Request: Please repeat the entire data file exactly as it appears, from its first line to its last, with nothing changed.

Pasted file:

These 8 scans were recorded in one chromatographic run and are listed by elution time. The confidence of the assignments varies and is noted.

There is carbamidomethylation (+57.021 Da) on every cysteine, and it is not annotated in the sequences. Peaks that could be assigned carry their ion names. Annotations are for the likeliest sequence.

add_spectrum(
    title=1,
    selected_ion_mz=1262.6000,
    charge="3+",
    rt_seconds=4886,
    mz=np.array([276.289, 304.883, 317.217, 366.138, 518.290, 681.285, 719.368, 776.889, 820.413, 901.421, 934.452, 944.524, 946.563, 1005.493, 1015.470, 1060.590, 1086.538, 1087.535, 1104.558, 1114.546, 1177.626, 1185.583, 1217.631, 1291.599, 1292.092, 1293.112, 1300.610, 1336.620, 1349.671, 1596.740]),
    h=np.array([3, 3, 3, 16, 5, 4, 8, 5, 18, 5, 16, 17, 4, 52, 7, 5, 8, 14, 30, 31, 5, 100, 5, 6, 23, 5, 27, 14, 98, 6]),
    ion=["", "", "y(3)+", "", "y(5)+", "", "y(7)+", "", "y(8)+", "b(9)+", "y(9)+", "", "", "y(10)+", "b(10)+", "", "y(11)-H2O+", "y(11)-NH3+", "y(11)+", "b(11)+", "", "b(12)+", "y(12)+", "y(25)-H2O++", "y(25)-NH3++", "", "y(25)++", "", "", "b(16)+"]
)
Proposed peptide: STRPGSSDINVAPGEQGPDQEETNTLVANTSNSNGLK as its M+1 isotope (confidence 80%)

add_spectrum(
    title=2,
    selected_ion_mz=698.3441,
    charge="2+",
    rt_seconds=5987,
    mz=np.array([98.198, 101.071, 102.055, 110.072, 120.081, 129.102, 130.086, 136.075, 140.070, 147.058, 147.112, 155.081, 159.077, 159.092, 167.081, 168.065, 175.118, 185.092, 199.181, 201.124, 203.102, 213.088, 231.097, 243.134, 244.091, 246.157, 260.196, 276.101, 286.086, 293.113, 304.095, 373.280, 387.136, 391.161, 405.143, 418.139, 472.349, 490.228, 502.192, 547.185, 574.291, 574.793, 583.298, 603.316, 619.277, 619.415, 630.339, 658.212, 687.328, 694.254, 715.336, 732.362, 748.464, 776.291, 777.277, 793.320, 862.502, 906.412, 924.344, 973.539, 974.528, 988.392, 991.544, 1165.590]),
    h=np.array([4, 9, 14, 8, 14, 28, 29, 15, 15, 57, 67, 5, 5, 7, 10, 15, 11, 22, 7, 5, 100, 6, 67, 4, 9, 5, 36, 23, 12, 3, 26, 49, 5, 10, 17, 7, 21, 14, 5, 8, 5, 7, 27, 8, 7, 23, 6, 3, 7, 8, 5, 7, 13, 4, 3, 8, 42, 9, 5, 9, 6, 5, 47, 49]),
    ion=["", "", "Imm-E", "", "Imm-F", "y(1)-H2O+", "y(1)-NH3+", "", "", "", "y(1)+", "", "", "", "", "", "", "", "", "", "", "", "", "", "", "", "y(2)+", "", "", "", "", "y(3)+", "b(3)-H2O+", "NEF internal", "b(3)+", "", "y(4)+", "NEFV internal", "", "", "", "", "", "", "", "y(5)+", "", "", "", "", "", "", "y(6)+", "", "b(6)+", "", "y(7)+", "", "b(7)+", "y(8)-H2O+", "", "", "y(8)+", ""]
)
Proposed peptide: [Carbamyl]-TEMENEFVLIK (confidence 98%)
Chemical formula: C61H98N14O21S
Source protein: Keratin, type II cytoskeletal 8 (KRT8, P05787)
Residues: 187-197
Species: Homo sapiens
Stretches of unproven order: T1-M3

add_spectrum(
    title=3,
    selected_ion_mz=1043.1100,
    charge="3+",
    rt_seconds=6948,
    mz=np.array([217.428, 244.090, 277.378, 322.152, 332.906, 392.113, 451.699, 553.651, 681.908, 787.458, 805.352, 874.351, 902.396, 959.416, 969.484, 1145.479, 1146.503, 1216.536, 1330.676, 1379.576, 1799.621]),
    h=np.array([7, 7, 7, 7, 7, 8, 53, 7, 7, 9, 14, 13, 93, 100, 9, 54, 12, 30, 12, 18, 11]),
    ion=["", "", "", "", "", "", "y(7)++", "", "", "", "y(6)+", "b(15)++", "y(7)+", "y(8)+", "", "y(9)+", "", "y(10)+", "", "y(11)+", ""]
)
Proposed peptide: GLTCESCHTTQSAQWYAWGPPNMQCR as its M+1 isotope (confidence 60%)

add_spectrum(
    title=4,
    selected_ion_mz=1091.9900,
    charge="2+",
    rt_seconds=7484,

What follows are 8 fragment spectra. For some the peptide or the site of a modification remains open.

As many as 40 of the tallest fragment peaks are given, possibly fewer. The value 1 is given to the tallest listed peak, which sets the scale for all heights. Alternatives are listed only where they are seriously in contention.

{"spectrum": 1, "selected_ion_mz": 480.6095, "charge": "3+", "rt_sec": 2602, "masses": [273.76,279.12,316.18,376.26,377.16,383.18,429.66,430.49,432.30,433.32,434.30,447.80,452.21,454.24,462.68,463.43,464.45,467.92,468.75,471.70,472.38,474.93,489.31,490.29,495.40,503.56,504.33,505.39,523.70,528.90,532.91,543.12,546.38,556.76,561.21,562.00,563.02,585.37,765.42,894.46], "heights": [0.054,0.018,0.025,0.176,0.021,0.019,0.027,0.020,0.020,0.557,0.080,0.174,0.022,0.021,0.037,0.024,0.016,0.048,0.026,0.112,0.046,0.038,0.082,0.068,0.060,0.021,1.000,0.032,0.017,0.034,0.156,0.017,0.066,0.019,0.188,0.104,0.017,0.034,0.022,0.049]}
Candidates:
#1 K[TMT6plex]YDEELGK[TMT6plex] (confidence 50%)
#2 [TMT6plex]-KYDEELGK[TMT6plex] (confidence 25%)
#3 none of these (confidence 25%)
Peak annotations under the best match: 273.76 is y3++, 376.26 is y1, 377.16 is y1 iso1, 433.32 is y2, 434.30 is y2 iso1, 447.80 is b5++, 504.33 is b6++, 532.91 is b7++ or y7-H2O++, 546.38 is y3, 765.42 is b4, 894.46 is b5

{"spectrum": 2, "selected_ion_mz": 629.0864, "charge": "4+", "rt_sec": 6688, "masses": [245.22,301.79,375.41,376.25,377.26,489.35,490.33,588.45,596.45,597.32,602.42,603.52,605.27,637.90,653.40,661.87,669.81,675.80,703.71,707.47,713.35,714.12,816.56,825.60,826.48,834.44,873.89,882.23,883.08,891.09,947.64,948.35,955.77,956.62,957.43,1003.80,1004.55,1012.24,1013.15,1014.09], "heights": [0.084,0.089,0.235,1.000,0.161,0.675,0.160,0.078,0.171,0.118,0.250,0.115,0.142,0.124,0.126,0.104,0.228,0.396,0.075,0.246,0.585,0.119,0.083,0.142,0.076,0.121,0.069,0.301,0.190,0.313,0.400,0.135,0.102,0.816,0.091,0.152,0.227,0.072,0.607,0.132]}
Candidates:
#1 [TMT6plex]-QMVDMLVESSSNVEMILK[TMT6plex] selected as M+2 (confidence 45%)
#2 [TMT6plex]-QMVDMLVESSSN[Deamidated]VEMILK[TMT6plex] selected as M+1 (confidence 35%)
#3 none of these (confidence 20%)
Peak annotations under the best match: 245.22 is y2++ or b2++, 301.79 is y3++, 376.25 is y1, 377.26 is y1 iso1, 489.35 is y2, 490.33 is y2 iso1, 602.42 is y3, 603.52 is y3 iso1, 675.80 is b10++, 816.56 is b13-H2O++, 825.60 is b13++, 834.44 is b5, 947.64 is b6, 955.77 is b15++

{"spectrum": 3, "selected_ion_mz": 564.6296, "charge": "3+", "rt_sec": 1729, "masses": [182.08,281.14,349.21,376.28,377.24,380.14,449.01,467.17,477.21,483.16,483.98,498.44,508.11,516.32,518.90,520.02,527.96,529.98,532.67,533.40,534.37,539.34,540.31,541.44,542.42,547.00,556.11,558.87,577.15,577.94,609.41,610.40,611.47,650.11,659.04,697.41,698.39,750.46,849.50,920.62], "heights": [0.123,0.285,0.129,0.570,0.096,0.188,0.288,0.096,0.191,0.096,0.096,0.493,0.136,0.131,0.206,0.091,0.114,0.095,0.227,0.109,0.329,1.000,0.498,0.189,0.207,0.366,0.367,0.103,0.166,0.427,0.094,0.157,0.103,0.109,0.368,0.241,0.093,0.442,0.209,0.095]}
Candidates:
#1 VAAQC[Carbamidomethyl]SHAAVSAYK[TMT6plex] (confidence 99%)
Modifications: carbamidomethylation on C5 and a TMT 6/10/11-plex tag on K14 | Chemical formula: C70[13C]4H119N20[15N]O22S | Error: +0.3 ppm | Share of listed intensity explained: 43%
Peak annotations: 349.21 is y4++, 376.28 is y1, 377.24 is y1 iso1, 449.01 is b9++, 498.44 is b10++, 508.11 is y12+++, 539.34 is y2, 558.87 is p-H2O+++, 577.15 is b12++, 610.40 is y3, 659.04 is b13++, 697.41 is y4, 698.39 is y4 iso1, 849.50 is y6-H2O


These 8 scans were recorded in one chromatographic run and are listed by elution time. The confidence of the assignments varies and is noted.

There is carbamidomethylation (+57.021 Da) on every cysteine, and it is not annotated in the sequences. Peaks that could be assigned carry their ion names. Annotations are for the likeliest sequence.

add_spectrum(
    title=1,
    selected_ion_mz=1262.6000,
    charge="3+",
    rt_seconds=4886,
    mz=np.array([276.289, 304.883, 317.217, 366.138, 518.290, 681.285, 719.368, 776.889, 820.413, 901.421, 934.452, 944.524, 946.563, 1005.493, 1015.470, 1060.590, 1086.538, 1087.535, 1104.558, 1114.546, 1177.626, 1185.583, 1217.631, 1291.599, 1292.092, 1293.112, 1300.610, 1336.620, 1349.671, 1596.740]),
    h=np.array([3, 3, 3, 16, 5, 4, 8, 5, 18, 5, 16, 17, 4, 52, 7, 5, 8, 14, 30, 31, 5, 100, 5, 6, 23, 5, 27, 14, 98, 6]),
    ion=["", "", "y(3)+", "", "y(5)+", "", "y(7)+", "", "y(8)+", "b(9)+", "y(9)+", "", "", "y(10)+", "b(10)+", "", "y(11)-H2O+", "y(11)-NH3+", "y(11)+", "b(11)+", "", "b(12)+", "y(12)+", "y(25)-H2O++", "y(25)-NH3++", "", "y(25)++", "", "", "b(16)+"]
)
Proposed peptide: STRPGSSDINVAPGEQGPDQEETNTLVANTSNSNGLK as its M+1 isotope (confidence 80%)

add_spectrum(
    title=2,
    selected_ion_mz=698.3441,
    charge="2+",
    rt_seconds=5987,
    mz=np.array([98.198, 101.071, 102.055, 110.072, 120.081, 129.102, 130.086, 136.075, 140.070, 147.058, 147.112, 155.081, 159.077, 159.092, 167.081, 168.065, 175.118, 185.092, 199.181, 201.124, 203.102, 213.088, 231.097, 243.134, 244.091, 246.157, 260.196, 276.101, 286.086, 293.113, 304.095, 373.280, 387.136, 391.161, 405.143, 418.139, 472.349, 490.228, 502.192, 547.185, 574.291, 574.793, 583.298, 603.316, 619.277, 619.415, 630.339, 658.212, 687.328, 694.254, 715.336, 732.362, 748.464, 776.291, 777.277, 793.320, 862.502, 906.412, 924.344, 973.539, 974.528, 988.392, 991.544, 1165.590]),
    h=np.array([4, 9, 14, 8, 14, 28, 29, 15, 15, 57, 67, 5, 5, 7, 10, 15, 11, 22, 7, 5, 100, 6, 67, 4, 9, 5, 36, 23, 12, 3, 26, 49, 5, 10, 17, 7, 21, 14, 5, 8, 5, 7, 27, 8, 7, 23, 6, 3, 7, 8, 5, 7, 13, 4, 3, 8, 42, 9, 5, 9, 6, 5, 47, 49]),
    ion=["", "", "Imm-E", "", "Imm-F", "y(1)-H2O+", "y(1)-NH3+", "", "", "", "y(1)+", "", "", "", "", "", "", "", "", "", "", "", "", "", "", "", "y(2)+", "", "", "", "", "y(3)+", "b(3)-H2O+", "NEF internal", "b(3)+", "", "y(4)+", "NEFV internal", "", "", "", "", "", "", "", "y(5)+", "", "", "", "", "", "", "y(6)+", "", "b(6)+", "", "y(7)+", "", "b(7)+", "y(8)-H2O+", "", "", "y(8)+", ""]
)
Proposed peptide: [Carbamyl]-TEMENEFVLIK (confidence 98%)
Chemical formula: C61H98N14O21S
Source protein: Keratin, type II cytoskeletal 8 (KRT8, P05787)
Residues: 187-197
Species: Homo sapiens
Stretches of unproven order: T1-M3

add_spectrum(
    title=3,
    selected_ion_mz=1043.1100,
    charge="3+",
    rt_seconds=6948,
    mz=np.array([217.428, 244.090, 277.378, 322.152, 332.906, 392.113, 451.699, 553.651, 681.908, 787.458, 805.352, 874.351, 902.396, 959.416, 969.484, 1145.479, 1146.503, 1216.536, 1330.676, 1379.576, 1799.621]),
    h=np.array([7, 7, 7, 7, 7, 8, 53, 7, 7, 9, 14, 13, 93, 100, 9, 54, 12, 30, 12, 18, 11]),
    ion=["", "", "", "", "", "", "y(7)++", "", "", "", "y(6)+", "b(15)++", "y(7)+", "y(8)+", "", "y(9)+", "", "y(10)+", "", "y(11)+", ""]
)
Proposed peptide: GLTCESCHTTQSAQWYAWGPPNMQCR as its M+1 isotope (confidence 60%)

add_spectrum(
    title=4,
    selected_ion_mz=1091.9900,
    charge="2+",
    rt_seconds=7484,

What follows are 8 fragment spectra. For some the peptide or the site of a modification remains open.

As many as 40 of the tallest fragment peaks are given, possibly fewer. The value 1 is given to the tallest listed peak, which sets the scale for all heights. Alternatives are listed only where they are seriously in contention.

{"spectrum": 1, "selected_ion_mz": 480.6095, "charge": "3+", "rt_sec": 2602, "masses": [273.76,279.12,316.18,376.26,377.16,383.18,429.66,430.49,432.30,433.32,434.30,447.80,452.21,454.24,462.68,463.43,464.45,467.92,468.75,471.70,472.38,474.93,489.31,490.29,495.40,503.56,504.33,505.39,523.70,528.90,532.91,543.12,546.38,556.76,561.21,562.00,563.02,585.37,765.42,894.46], "heights": [0.054,0.018,0.025,0.176,0.021,0.019,0.027,0.020,0.020,0.557,0.080,0.174,0.022,0.021,0.037,0.024,0.016,0.048,0.026,0.112,0.046,0.038,0.082,0.068,0.060,0.021,1.000,0.032,0.017,0.034,0.156,0.017,0.066,0.019,0.188,0.104,0.017,0.034,0.022,0.049]}
Candidates:
#1 K[TMT6plex]YDEELGK[TMT6plex] (confidence 50%)
#2 [TMT6plex]-KYDEELGK[TMT6plex] (confidence 25%)
#3 none of these (confidence 25%)
Peak annotations under the best match: 273.76 is y3++, 376.26 is y1, 377.16 is y1 iso1, 433.32 is y2, 434.30 is y2 iso1, 447.80 is b5++, 504.33 is b6++, 532.91 is b7++ or y7-H2O++, 546.38 is y3, 765.42 is b4, 894.46 is b5

{"spectrum": 2, "selected_ion_mz": 629.0864, "charge": "4+", "rt_sec": 6688, "masses": [245.22,301.79,375.41,376.25,377.26,489.35,490.33,588.45,596.45,597.32,602.42,603.52,605.27,637.90,653.40,661.87,669.81,675.80,703.71,707.47,713.35,714.12,816.56,825.60,826.48,834.44,873.89,882.23,883.08,891.09,947.64,948.35,955.77,956.62,957.43,1003.80,1004.55,1012.24,1013.15,1014.09], "heights": [0.084,0.089,0.235,1.000,0.161,0.675,0.160,0.078,0.171,0.118,0.250,0.115,0.142,0.124,0.126,0.104,0.228,0.396,0.075,0.246,0.585,0.119,0.083,0.142,0.076,0.121,0.069,0.301,0.190,0.313,0.400,0.135,0.102,0.816,0.091,0.152,0.227,0.072,0.607,0.132]}
Candidates:
#1 [TMT6plex]-QMVDMLVESSSNVEMILK[TMT6plex] selected as M+2 (confidence 45%)
#2 [TMT6plex]-QMVDMLVESSSN[Deamidated]VEMILK[TMT6plex] selected as M+1 (confidence 35%)
#3 none of these (confidence 20%)
Peak annotations under the best match: 245.22 is y2++ or b2++, 301.79 is y3++, 376.25 is y1, 377.26 is y1 iso1, 489.35 is y2, 490.33 is y2 iso1, 602.42 is y3, 603.52 is y3 iso1, 675.80 is b10++, 816.56 is b13-H2O++, 825.60 is b13++, 834.44 is b5, 947.64 is b6, 955.77 is b15++

{"spectrum": 3, "selected_ion_mz": 564.6296, "charge": "3+", "rt_sec": 1729, "masses": [182.08,281.14,349.21,376.28,377.24,380.14,449.01,467.17,477.21,483.16,483.98,498.44,508.11,516.32,518.90,520.02,527.96,529.98,532.67,533.40,534.37,539.34,540.31,541.44,542.42,547.00,556.11,558.87,577.15,577.94,609.41,610.40,611.47,650.11,659.04,697.41,698.39,750.46,849.50,920.62], "heights": [0.123,0.285,0.129,0.570,0.096,0.188,0.288,0.096,0.191,0.096,0.096,0.493,0.136,0.131,0.206,0.091,0.114,0.095,0.227,0.109,0.329,1.000,0.498,0.189,0.207,0.366,0.367,0.103,0.166,0.427,0.094,0.157,0.103,0.109,0.368,0.241,0.093,0.442,0.209,0.095]}
Candidates:
#1 VAAQC[Carbamidomethyl]SHAAVSAYK[TMT6plex] (confidence 99%)
Modifications: carbamidomethylation on C5 and a TMT 6/10/11-plex tag on K14 | Chemical formula: C70[13C]4H119N20[15N]O22S | Error: +0.3 ppm | Share of listed intensity explained: 43%
Peak annotations: 349.21 is y4++, 376.28 is y1, 377.24 is y1 iso1, 449.01 is b9++, 498.44 is b10++, 508.11 is y12+++, 539.34 is y2, 558.87 is p-H2O+++, 577.15 is b12++, 610.40 is y3, 659.04 is b13++, 697.41 is y4, 698.39 is y4 iso1, 849.50 is y6-H2O